SERVICE DOG BREED DISCRIMINATION
by D. M. Hedgecock, Legislative Reporter, July 2008 - TheDogPlace.org
Akita, Bull Terrier, Pit Bull, Rottweiler, Staffordshire, etc; the DOJ rules against state or local breed restrictions on service dogs for the disabled!
Yesterday, July 26, 2010, was the 20th Anniversary of the signing of the Americans with Disabilities Act (ADA). The Department of Justice (DOJ) took the opportunity to release its final rule in order to adopt enforceable accessibility standards. Contained within the exhaustive document is the DOJ's explicit rejection of the idea that service dogs can be restricted by state and local governments based on breed.
In Subpart A, Section 35.104, Definitions, the idea of Breed Restrictions is addressed:
The Dept. Of Justice does not believe that it is either appropriate or consistent with the ADA to defer to local laws that prohibit certain breeds of dogs based on local concerns that these breeds may have a history of unprovoked aggression or attacks.
The DOJ goes on to detail the prohibitive difficulty of deferring to local breed restrictions when considering the rights of disabled people to have and benefit from their service dogs. With such a wide variety of breed restrictions from community to community, some based on breed, and some based on size, people with disabilities would be unduly restricted regarding living and travel if deference was given to local breed restrictions. DOJ even goes so far as to point out that there have been breed restrictions on German Shepherds in some communities for decades and they have been service dogs during that entire time without a history of the type of unprovoked aggression or attacks that would pose a direct threat.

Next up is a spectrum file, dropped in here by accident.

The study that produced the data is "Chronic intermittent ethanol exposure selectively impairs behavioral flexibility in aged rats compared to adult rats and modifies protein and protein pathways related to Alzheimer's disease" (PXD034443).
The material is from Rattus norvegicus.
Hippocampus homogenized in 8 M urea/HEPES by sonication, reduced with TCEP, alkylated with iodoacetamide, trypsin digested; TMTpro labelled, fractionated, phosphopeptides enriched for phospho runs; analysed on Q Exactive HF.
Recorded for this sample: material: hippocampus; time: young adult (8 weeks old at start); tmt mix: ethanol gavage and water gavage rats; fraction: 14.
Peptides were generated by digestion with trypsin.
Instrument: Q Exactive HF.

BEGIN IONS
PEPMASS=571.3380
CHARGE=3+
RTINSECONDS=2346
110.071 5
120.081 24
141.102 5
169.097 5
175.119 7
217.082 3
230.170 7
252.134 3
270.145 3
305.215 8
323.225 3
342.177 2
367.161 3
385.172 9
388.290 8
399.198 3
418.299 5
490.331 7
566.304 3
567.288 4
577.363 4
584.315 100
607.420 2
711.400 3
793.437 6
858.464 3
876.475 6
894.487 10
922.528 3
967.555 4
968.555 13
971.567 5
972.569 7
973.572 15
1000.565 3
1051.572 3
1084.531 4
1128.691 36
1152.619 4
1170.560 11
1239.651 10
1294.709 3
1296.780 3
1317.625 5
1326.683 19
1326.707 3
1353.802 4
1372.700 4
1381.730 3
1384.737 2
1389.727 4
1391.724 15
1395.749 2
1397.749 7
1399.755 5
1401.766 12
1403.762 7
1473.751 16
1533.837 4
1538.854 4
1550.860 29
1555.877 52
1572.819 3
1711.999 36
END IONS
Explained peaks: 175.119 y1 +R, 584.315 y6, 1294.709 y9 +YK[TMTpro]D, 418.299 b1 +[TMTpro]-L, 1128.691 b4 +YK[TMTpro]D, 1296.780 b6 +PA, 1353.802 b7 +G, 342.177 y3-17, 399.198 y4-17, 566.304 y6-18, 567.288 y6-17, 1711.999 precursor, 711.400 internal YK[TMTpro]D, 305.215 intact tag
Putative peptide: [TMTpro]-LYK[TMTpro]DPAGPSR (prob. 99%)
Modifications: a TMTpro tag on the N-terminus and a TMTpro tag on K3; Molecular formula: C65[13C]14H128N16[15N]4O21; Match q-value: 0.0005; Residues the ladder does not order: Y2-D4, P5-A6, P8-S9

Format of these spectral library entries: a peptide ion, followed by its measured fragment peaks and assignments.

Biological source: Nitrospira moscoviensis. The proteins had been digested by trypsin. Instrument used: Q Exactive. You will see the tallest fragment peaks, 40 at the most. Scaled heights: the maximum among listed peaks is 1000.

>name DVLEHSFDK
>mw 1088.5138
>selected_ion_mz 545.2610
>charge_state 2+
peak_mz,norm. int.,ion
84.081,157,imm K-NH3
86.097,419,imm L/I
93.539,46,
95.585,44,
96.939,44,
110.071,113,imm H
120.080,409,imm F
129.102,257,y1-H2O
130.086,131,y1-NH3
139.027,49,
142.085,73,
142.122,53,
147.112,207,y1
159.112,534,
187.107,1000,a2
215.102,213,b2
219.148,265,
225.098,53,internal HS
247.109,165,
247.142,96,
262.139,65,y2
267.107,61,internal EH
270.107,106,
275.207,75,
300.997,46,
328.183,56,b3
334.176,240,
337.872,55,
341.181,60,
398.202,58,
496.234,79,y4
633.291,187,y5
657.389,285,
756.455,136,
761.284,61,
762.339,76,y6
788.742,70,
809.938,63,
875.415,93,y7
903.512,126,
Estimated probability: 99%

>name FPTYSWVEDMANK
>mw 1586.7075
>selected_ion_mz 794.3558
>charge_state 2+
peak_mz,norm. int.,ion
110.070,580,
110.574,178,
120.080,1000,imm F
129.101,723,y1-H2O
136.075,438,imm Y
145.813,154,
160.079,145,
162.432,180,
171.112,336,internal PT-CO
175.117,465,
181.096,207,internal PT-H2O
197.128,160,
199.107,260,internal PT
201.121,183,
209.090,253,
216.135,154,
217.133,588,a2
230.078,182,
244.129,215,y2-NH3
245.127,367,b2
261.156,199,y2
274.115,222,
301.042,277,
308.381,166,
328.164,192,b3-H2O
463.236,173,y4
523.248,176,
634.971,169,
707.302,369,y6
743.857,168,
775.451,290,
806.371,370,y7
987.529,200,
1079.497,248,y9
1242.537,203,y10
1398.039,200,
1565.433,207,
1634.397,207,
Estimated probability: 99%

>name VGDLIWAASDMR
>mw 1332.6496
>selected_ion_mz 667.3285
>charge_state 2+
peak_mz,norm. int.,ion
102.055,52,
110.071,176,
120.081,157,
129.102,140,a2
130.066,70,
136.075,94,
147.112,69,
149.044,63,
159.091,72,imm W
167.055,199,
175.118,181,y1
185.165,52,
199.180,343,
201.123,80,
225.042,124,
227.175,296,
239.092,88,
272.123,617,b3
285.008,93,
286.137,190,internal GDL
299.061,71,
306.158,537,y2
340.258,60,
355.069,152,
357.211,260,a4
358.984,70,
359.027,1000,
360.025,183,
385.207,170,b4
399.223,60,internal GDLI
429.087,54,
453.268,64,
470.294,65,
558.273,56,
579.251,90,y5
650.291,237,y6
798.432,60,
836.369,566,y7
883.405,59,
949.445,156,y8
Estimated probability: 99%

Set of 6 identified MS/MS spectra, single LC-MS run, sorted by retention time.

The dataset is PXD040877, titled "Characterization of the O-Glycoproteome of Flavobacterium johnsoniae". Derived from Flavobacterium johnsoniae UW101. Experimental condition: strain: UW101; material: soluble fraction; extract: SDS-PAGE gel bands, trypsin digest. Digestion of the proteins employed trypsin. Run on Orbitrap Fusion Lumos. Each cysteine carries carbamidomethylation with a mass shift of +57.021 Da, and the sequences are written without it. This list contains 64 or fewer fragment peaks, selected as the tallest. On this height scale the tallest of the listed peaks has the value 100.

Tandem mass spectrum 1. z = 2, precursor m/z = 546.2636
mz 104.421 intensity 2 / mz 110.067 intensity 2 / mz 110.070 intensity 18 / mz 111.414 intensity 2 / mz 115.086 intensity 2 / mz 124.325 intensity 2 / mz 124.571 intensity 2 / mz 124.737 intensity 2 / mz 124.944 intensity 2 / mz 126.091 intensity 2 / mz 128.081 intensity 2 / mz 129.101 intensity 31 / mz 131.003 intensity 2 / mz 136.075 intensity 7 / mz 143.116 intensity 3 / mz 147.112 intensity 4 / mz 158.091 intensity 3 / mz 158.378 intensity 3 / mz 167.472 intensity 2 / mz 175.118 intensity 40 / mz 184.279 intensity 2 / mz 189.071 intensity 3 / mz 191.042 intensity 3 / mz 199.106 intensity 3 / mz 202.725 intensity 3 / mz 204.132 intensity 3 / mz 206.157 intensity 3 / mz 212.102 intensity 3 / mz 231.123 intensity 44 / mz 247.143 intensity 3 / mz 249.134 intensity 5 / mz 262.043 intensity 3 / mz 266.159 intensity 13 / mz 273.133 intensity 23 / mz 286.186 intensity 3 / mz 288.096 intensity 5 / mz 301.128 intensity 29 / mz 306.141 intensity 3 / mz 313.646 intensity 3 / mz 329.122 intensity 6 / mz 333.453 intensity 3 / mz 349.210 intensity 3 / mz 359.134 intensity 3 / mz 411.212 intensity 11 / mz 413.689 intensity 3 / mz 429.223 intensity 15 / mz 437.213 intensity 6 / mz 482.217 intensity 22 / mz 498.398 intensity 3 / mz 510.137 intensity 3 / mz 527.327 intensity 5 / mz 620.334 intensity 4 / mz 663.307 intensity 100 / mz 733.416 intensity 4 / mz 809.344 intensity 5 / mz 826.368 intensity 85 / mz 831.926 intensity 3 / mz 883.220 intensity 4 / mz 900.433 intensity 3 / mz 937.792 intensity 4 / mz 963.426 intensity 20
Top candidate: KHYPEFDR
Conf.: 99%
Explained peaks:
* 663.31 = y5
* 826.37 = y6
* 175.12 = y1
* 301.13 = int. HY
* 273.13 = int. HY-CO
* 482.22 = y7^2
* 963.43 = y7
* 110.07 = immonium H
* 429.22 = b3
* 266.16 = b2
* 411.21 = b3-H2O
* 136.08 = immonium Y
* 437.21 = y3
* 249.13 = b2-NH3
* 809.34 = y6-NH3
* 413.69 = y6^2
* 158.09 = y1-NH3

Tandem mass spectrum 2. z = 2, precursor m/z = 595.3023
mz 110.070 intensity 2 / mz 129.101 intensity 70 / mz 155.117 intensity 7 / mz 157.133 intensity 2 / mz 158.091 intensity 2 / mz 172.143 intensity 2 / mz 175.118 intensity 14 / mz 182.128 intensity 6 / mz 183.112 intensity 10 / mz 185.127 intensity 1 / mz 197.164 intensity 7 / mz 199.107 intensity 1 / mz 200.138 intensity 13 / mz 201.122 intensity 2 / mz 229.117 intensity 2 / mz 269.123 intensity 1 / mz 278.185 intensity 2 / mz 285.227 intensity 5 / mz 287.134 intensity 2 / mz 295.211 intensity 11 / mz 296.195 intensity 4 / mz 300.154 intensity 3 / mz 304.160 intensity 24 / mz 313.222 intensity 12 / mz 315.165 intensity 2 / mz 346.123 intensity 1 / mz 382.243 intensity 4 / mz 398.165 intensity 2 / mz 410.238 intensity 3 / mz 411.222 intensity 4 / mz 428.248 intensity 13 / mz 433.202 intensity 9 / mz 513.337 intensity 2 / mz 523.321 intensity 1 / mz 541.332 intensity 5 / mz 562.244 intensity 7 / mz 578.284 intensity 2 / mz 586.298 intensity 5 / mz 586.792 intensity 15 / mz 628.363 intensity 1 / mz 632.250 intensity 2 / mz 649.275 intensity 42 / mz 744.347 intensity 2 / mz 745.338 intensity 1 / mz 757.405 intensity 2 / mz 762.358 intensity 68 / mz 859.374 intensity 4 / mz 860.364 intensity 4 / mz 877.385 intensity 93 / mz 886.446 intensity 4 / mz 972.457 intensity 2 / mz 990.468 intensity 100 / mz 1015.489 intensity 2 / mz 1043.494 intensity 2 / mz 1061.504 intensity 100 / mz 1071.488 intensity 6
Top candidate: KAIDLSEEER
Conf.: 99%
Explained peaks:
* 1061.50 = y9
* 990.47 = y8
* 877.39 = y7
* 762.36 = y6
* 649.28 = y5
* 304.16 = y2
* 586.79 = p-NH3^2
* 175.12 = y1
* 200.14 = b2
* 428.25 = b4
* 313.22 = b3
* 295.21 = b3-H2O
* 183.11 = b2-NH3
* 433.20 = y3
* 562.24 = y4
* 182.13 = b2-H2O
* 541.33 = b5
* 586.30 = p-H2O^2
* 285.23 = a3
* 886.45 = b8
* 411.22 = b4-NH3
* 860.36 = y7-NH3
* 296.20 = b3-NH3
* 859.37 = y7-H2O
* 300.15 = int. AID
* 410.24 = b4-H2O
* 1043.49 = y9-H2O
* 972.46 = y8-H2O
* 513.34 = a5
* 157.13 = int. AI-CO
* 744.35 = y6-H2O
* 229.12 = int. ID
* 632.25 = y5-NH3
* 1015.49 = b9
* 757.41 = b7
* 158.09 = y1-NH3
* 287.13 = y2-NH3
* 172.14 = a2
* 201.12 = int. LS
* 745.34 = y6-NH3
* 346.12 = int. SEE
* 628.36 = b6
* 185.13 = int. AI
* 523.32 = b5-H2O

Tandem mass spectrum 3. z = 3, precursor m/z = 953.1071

Pit Bulls were never specifically mentioned in the section, but it is hard to imagine any other breed was a bigger catalyst for the release of this position. While many other breeds are still restricted and Rottweilers still suffer from some of the same media bias the pit bull does, there is just no hotter topic in the canine/public safety world than pit bulls and their role and place in society.
The U.S. Dept. Of Justice's expressed rejection of breed restrictions is nothing short of huge. In a mere 2 paragraphs the DOJ dismantles the idea that public safety is best served by judging a group of dogs by the way they look. They also point out the silly idea that a service dog that is safe and acceptable in one community is somehow inherently dangerous in another just because its geographic location has changed.
The DOJ makes sure to point out that this isn't a free pass for all service dogs no matter what. They state that service dogs can be restricted based on individual behavior:
State and local government entities have the ability to determine, on a case-by-case basis, whether a particular service animal can be excluded based on that particular animal's actual behavior or history--not based on fears or generalizations about how an animal or breed might behave.
There is almost a staggering amount of rational thinking reasoned out in the two paragraph section. Judging dogs on a case by case basis and not on fears or generalizations, imagine that. (ref #1) The full text of the Breed Limitations section can be found at the end of this article.